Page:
Si c'est un homme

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Primo Levi

George

George is also somewhat of a simple character. He is characterized by his quick wit and short temper, as well as his devoted loyalty to Lennie. Although he often complains about the burden placed upon him by Lennie, George continues to protect Lennie, which indicates his commitment to him as a friend. His protection for Lennie begins at the outset of the story, when he warns Lennie not to drink the water out of the pool out of concern for the health of Lennie.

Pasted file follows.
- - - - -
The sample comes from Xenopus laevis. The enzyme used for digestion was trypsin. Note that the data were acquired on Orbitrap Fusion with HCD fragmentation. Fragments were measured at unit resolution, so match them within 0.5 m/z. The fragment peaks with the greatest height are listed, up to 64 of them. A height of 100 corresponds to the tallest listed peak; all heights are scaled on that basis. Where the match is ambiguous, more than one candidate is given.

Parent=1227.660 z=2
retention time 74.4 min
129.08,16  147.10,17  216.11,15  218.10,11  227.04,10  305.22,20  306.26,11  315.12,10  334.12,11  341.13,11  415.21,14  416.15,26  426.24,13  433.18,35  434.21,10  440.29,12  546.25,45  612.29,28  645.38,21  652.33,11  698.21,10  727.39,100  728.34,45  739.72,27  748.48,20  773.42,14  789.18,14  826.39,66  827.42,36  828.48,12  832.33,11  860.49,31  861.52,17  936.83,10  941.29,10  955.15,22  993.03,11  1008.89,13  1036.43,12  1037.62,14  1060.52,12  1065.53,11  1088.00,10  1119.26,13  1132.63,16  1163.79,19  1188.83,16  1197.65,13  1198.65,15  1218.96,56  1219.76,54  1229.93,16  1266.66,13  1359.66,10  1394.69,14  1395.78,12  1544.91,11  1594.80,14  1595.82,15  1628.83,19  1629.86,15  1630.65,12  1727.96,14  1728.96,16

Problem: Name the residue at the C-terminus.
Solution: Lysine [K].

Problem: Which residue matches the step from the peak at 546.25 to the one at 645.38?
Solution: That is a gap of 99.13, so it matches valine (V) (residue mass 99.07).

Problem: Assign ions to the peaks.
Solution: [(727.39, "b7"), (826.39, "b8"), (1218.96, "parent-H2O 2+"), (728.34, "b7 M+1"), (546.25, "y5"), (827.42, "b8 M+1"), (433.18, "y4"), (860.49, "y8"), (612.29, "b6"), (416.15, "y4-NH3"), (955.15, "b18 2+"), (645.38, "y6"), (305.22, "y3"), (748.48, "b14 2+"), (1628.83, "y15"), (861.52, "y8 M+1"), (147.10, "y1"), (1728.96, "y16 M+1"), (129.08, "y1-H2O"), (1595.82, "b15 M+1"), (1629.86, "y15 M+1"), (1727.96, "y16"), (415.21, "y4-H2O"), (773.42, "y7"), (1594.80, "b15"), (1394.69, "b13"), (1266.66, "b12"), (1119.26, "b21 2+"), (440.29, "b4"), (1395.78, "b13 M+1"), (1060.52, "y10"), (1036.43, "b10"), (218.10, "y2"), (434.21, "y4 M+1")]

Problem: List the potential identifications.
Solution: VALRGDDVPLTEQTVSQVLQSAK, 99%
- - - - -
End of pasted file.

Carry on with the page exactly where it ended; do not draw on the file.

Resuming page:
Despite the simplicity of George’s characteristics, Steinbeck presents him as more of a dynamic character than Lennie. George undergoes transformation, experiencing change and growth through the progression of the story. In a conversation with Slim, George states that he at one time took advantage of Lennie’s mental slowness, and abused him for the sole purpose of being amused. George showed remorse for this incident, and gained more of an understanding of the morality involved in taking advantage of individuals that exhibit weakness. Throughout the story, George develops a significant and upsetting realization that much of the world functions by taking advantage of the weak in order for the stronger to prosper. George has a hardened exterior, weathered from tough times as a migrant worker, but he is an idealist in the way he truly believes in the dream he shares with Lennie of eventually owning land and operating their own farm, and he takes great pleasure in continually describing the dream to Lennie. Accompanying this dream of an idyllic farm is George’s underlying belief in the potential of paradise and a fair and caring world. Throughout the story, blinders are slowly lifted from George’s eyes, and he begins to take on a different view of humanity. Specifically, George starts to see how it is every man for himself and that most individuals will take advantage of others in order to get ahead. The end of the story sees George shooting Lennie, which has two effects. First, it salvages some dignity for Lennie, since he is not subject to the killing by Curley and the other workers, and second, it retires the idealized conceptions George had of humanity based in brotherly love.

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